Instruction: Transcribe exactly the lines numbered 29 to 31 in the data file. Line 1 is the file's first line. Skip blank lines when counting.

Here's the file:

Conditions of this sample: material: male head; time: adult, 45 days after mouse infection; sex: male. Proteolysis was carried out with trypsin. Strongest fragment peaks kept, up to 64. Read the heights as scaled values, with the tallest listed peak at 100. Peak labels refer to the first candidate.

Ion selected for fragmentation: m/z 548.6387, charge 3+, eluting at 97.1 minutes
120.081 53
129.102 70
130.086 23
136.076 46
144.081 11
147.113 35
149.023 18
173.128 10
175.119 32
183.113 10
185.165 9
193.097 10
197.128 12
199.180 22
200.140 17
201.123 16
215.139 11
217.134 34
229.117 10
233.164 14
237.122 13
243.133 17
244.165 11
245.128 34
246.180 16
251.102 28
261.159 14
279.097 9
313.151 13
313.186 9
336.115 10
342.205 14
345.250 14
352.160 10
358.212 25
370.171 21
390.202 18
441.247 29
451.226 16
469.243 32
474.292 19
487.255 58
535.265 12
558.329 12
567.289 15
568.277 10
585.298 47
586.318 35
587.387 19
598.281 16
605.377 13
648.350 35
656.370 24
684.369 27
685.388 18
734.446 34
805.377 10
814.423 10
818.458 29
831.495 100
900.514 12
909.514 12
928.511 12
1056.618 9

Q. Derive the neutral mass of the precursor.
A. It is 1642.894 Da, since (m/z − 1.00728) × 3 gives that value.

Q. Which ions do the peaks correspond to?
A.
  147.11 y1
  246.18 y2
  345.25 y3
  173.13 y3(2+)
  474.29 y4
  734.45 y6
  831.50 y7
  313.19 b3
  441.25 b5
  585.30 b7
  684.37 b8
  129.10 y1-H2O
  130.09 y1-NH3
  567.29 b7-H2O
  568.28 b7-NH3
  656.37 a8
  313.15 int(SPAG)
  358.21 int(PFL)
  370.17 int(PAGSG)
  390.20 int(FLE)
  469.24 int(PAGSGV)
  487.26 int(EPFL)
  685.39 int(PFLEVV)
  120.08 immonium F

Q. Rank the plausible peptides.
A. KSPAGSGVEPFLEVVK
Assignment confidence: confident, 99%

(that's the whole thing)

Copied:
261.159 14
279.097 9
313.151 13